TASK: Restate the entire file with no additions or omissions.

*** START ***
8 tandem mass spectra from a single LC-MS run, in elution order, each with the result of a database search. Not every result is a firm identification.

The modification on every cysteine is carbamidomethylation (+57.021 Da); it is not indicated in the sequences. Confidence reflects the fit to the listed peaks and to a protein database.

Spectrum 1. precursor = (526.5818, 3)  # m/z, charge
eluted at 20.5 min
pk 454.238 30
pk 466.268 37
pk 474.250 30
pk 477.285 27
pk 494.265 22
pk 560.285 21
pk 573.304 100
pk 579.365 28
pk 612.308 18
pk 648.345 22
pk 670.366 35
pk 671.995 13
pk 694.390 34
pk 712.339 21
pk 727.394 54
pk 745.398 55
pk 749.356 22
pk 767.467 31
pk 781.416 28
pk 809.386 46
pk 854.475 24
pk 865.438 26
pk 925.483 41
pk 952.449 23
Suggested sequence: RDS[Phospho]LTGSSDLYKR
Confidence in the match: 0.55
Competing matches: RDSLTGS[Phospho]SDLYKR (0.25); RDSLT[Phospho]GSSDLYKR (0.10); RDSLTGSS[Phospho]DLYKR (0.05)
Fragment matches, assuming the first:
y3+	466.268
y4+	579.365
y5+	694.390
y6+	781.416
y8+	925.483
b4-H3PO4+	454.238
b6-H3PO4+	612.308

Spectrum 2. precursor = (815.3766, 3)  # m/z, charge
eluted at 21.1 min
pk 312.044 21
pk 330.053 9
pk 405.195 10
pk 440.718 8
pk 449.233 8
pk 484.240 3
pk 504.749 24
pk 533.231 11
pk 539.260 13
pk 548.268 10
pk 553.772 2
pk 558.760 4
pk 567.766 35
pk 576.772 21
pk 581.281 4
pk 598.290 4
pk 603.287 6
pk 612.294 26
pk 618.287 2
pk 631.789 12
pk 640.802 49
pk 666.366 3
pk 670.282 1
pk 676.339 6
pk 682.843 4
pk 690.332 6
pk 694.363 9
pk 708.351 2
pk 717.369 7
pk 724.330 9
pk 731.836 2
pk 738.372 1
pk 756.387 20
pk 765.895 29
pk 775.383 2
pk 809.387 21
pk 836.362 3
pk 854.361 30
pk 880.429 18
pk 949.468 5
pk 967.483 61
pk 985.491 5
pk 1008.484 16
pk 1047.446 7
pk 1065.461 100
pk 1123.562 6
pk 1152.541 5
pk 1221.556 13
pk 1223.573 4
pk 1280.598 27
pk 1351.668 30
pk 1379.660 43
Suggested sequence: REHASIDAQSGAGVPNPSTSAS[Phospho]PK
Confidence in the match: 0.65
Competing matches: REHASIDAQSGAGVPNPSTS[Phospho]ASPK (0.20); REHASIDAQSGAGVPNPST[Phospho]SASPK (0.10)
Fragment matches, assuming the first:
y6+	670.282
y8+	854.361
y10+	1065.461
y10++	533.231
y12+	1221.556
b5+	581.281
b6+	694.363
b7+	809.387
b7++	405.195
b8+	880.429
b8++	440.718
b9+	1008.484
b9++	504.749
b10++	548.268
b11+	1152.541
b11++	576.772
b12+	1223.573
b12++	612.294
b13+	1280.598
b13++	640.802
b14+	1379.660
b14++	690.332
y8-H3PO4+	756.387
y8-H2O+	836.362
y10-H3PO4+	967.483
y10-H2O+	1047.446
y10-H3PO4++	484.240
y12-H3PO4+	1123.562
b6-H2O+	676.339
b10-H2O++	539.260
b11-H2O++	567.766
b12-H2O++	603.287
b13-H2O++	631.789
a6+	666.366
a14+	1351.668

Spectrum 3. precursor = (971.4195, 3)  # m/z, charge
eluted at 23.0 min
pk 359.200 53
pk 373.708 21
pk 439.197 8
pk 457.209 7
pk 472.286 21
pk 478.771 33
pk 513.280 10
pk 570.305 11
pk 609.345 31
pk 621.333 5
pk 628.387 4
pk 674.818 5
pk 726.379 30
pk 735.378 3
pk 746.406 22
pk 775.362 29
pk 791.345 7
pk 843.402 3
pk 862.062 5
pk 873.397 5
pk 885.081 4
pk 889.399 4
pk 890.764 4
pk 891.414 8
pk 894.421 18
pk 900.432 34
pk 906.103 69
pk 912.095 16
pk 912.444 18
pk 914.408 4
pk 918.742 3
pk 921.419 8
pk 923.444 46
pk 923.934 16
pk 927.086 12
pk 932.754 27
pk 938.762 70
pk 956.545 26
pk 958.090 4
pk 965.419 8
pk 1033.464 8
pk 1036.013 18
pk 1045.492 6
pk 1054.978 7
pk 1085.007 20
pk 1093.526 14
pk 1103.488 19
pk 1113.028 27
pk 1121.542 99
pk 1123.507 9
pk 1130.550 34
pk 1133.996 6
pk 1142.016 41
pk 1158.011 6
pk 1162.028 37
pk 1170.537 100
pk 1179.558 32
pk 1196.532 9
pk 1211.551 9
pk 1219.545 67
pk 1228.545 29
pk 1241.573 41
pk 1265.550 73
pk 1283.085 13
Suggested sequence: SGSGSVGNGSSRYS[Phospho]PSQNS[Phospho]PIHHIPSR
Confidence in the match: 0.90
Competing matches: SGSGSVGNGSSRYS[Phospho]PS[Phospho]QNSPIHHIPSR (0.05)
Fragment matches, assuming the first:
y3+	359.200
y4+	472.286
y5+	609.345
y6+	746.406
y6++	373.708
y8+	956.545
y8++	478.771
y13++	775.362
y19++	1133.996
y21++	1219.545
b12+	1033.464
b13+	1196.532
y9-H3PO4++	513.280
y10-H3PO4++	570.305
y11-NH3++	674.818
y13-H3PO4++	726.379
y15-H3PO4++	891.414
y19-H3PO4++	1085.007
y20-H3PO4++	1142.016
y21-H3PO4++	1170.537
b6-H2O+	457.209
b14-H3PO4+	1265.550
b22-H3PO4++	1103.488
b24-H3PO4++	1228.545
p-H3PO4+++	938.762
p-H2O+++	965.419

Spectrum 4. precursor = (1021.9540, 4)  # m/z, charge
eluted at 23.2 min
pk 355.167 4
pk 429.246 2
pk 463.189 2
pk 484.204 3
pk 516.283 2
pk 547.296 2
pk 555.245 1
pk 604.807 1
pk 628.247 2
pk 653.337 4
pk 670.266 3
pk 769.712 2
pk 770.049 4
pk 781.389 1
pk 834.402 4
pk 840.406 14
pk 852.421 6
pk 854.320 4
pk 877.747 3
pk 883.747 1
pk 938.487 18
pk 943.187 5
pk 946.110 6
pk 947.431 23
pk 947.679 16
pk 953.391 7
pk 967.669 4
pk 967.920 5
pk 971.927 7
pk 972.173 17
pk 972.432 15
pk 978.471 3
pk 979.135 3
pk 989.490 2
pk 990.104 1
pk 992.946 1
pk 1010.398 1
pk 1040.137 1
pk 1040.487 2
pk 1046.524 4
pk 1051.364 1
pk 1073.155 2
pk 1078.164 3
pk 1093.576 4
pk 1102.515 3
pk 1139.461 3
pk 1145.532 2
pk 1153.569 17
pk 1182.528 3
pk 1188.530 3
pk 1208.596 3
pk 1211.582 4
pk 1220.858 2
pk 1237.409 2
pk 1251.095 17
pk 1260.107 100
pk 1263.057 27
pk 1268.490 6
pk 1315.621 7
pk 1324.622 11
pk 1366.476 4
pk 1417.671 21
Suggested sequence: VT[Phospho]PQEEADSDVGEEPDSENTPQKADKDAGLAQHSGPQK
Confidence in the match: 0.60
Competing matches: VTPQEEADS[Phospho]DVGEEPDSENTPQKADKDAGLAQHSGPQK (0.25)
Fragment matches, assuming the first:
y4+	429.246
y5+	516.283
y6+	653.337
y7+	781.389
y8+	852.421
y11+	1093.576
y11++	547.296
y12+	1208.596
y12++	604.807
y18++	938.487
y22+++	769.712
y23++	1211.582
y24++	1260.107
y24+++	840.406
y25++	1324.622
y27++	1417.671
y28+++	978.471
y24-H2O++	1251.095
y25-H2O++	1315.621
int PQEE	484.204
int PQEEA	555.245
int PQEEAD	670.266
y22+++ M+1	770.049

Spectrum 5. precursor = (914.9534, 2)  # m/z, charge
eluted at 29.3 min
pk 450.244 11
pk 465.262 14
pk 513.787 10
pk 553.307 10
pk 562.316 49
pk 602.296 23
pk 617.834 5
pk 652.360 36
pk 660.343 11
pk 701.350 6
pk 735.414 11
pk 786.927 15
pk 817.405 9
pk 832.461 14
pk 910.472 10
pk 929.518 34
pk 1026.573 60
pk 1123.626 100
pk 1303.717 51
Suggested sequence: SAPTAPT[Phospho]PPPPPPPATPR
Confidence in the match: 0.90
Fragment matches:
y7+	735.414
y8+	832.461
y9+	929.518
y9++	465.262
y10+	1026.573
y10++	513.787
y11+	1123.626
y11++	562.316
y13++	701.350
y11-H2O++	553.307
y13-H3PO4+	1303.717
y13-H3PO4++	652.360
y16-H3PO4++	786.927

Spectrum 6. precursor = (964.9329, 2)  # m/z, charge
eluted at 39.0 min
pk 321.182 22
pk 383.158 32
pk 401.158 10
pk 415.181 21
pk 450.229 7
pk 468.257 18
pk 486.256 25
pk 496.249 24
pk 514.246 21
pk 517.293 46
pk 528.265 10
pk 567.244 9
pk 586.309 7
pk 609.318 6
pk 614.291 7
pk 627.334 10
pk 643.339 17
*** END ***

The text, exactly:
8 tandem mass spectra from a single LC-MS run, in elution order, each with the result of a database search. Not every result is a firm identification.

The modification on every cysteine is carbamidomethylation (+57.021 Da); it is not indicated in the sequences. Confidence reflects the fit to the listed peaks and to a protein database.

Spectrum 1. precursor = (526.5818, 3)  # m/z, charge
eluted at 20.5 min
pk 454.238 30
pk 466.268 37
pk 474.250 30
pk 477.285 27
pk 494.265 22
pk 560.285 21
pk 573.304 100
pk 579.365 28
pk 612.308 18
pk 648.345 22
pk 670.366 35
pk 671.995 13
pk 694.390 34
pk 712.339 21
pk 727.394 54
pk 745.398 55
pk 749.356 22
pk 767.467 31
pk 781.416 28
pk 809.386 46
pk 854.475 24
pk 865.438 26
pk 925.483 41
pk 952.449 23
Suggested sequence: RDS[Phospho]LTGSSDLYKR
Confidence in the match: 0.55
Competing matches: RDSLTGS[Phospho]SDLYKR (0.25); RDSLT[Phospho]GSSDLYKR (0.10); RDSLTGSS[Phospho]DLYKR (0.05)
Fragment matches, assuming the first:
y3+	466.268
y4+	579.365
y5+	694.390
y6+	781.416
y8+	925.483
b4-H3PO4+	454.238
b6-H3PO4+	612.308

Spectrum 2. precursor = (815.3766, 3)  # m/z, charge
eluted at 21.1 min
pk 312.044 21
pk 330.053 9
pk 405.195 10
pk 440.718 8
pk 449.233 8
pk 484.240 3
pk 504.749 24
pk 533.231 11
pk 539.260 13
pk 548.268 10
pk 553.772 2
pk 558.760 4
pk 567.766 35
pk 576.772 21
pk 581.281 4
pk 598.290 4
pk 603.287 6
pk 612.294 26
pk 618.287 2
pk 631.789 12
pk 640.802 49
pk 666.366 3
pk 670.282 1
pk 676.339 6
pk 682.843 4
pk 690.332 6
pk 694.363 9
pk 708.351 2
pk 717.369 7
pk 724.330 9
pk 731.836 2
pk 738.372 1
pk 756.387 20
pk 765.895 29
pk 775.383 2
pk 809.387 21
pk 836.362 3
pk 854.361 30
pk 880.429 18
pk 949.468 5
pk 967.483 61
pk 985.491 5
pk 1008.484 16
pk 1047.446 7
pk 1065.461 100
pk 1123.562 6
pk 1152.541 5
pk 1221.556 13
pk 1223.573 4
pk 1280.598 27
pk 1351.668 30
pk 1379.660 43
Suggested sequence: REHASIDAQSGAGVPNPSTSAS[Phospho]PK
Confidence in the match: 0.65
Competing matches: REHASIDAQSGAGVPNPSTS[Phospho]ASPK (0.20); REHASIDAQSGAGVPNPST[Phospho]SASPK (0.10)
Fragment matches, assuming the first:
y6+	670.282
y8+	854.361
y10+	1065.461
y10++	533.231
y12+	1221.556
b5+	581.281
b6+	694.363
b7+	809.387
b7++	405.195
b8+	880.429
b8++	440.718
b9+	1008.484
b9++	504.749
b10++	548.268
b11+	1152.541
b11++	576.772
b12+	1223.573
b12++	612.294
b13+	1280.598
b13++	640.802
b14+	1379.660
b14++	690.332
y8-H3PO4+	756.387
y8-H2O+	836.362
y10-H3PO4+	967.483
y10-H2O+	1047.446
y10-H3PO4++	484.240
y12-H3PO4+	1123.562
b6-H2O+	676.339
b10-H2O++	539.260
b11-H2O++	567.766
b12-H2O++	603.287
b13-H2O++	631.789
a6+	666.366
a14+	1351.668

Spectrum 3. precursor = (971.4195, 3)  # m/z, charge
eluted at 23.0 min
pk 359.200 53
pk 373.708 21
pk 439.197 8
pk 457.209 7
pk 472.286 21
pk 478.771 33
pk 513.280 10
pk 570.305 11
pk 609.345 31
pk 621.333 5
pk 628.387 4
pk 674.818 5
pk 726.379 30
pk 735.378 3
pk 746.406 22
pk 775.362 29
pk 791.345 7
pk 843.402 3
pk 862.062 5
pk 873.397 5
pk 885.081 4
pk 889.399 4
pk 890.764 4
pk 891.414 8
pk 894.421 18
pk 900.432 34
pk 906.103 69
pk 912.095 16
pk 912.444 18
pk 914.408 4
pk 918.742 3
pk 921.419 8
pk 923.444 46
pk 923.934 16
pk 927.086 12
pk 932.754 27
pk 938.762 70
pk 956.545 26
pk 958.090 4
pk 965.419 8
pk 1033.464 8
pk 1036.013 18
pk 1045.492 6
pk 1054.978 7
pk 1085.007 20
pk 1093.526 14
pk 1103.488 19
pk 1113.028 27
pk 1121.542 99
pk 1123.507 9
pk 1130.550 34
pk 1133.996 6
pk 1142.016 41
pk 1158.011 6
pk 1162.028 37
pk 1170.537 100
pk 1179.558 32
pk 1196.532 9
pk 1211.551 9
pk 1219.545 67
pk 1228.545 29
pk 1241.573 41
pk 1265.550 73
pk 1283.085 13
Suggested sequence: SGSGSVGNGSSRYS[Phospho]PSQNS[Phospho]PIHHIPSR
Confidence in the match: 0.90
Competing matches: SGSGSVGNGSSRYS[Phospho]PS[Phospho]QNSPIHHIPSR (0.05)
Fragment matches, assuming the first:
y3+	359.200
y4+	472.286
y5+	609.345
y6+	746.406
y6++	373.708
y8+	956.545
y8++	478.771
y13++	775.362
y19++	1133.996
y21++	1219.545
b12+	1033.464
b13+	1196.532
y9-H3PO4++	513.280
y10-H3PO4++	570.305
y11-NH3++	674.818
y13-H3PO4++	726.379
y15-H3PO4++	891.414
y19-H3PO4++	1085.007
y20-H3PO4++	1142.016
y21-H3PO4++	1170.537
b6-H2O+	457.209
b14-H3PO4+	1265.550
b22-H3PO4++	1103.488
b24-H3PO4++	1228.545
p-H3PO4+++	938.762
p-H2O+++	965.419

Spectrum 4. precursor = (1021.9540, 4)  # m/z, charge
eluted at 23.2 min
pk 355.167 4
pk 429.246 2
pk 463.189 2
pk 484.204 3
pk 516.283 2
pk 547.296 2
pk 555.245 1
pk 604.807 1
pk 628.247 2
pk 653.337 4
pk 670.266 3
pk 769.712 2
pk 770.049 4
pk 781.389 1
pk 834.402 4
pk 840.406 14
pk 852.421 6
pk 854.320 4
pk 877.747 3
pk 883.747 1
pk 938.487 18
pk 943.187 5
pk 946.110 6
pk 947.431 23
pk 947.679 16
pk 953.391 7
pk 967.669 4
pk 967.920 5
pk 971.927 7
pk 972.173 17
pk 972.432 15
pk 978.471 3
pk 979.135 3
pk 989.490 2
pk 990.104 1
pk 992.946 1
pk 1010.398 1
pk 1040.137 1
pk 1040.487 2
pk 1046.524 4
pk 1051.364 1
pk 1073.155 2
pk 1078.164 3
pk 1093.576 4
pk 1102.515 3
pk 1139.461 3
pk 1145.532 2
pk 1153.569 17
pk 1182.528 3
pk 1188.530 3
pk 1208.596 3
pk 1211.582 4
pk 1220.858 2
pk 1237.409 2
pk 1251.095 17
pk 1260.107 100
pk 1263.057 27
pk 1268.490 6
pk 1315.621 7
pk 1324.622 11
pk 1366.476 4
pk 1417.671 21
Suggested sequence: VT[Phospho]PQEEADSDVGEEPDSENTPQKADKDAGLAQHSGPQK
Confidence in the match: 0.60
Competing matches: VTPQEEADS[Phospho]DVGEEPDSENTPQKADKDAGLAQHSGPQK (0.25)
Fragment matches, assuming the first:
y4+	429.246
y5+	516.283
y6+	653.337
y7+	781.389
y8+	852.421
y11+	1093.576
y11++	547.296
y12+	1208.596
y12++	604.807
y18++	938.487
y22+++	769.712
y23++	1211.582
y24++	1260.107
y24+++	840.406
y25++	1324.622
y27++	1417.671
y28+++	978.471
y24-H2O++	1251.095
y25-H2O++	1315.621
int PQEE	484.204
int PQEEA	555.245
int PQEEAD	670.266
y22+++ M+1	770.049

Spectrum 5. precursor = (914.9534, 2)  # m/z, charge
eluted at 29.3 min
pk 450.244 11
pk 465.262 14
pk 513.787 10
pk 553.307 10
pk 562.316 49
pk 602.296 23
pk 617.834 5
pk 652.360 36
pk 660.343 11
pk 701.350 6
pk 735.414 11
pk 786.927 15
pk 817.405 9
pk 832.461 14
pk 910.472 10
pk 929.518 34
pk 1026.573 60
pk 1123.626 100
pk 1303.717 51
Suggested sequence: SAPTAPT[Phospho]PPPPPPPATPR
Confidence in the match: 0.90
Fragment matches:
y7+	735.414
y8+	832.461
y9+	929.518
y9++	465.262
y10+	1026.573
y10++	513.787
y11+	1123.626
y11++	562.316
y13++	701.350
y11-H2O++	553.307
y13-H3PO4+	1303.717
y13-H3PO4++	652.360
y16-H3PO4++	786.927

Spectrum 6. precursor = (964.9329, 2)  # m/z, charge
eluted at 39.0 min
pk 321.182 22
pk 383.158 32
pk 401.158 10
pk 415.181 21
pk 450.229 7
pk 468.257 18
pk 486.256 25
pk 496.249 24
pk 514.246 21
pk 517.293 46
pk 528.265 10
pk 567.244 9
pk 586.309 7
pk 609.318 6
pk 614.291 7
pk 627.334 10
pk 643.339 17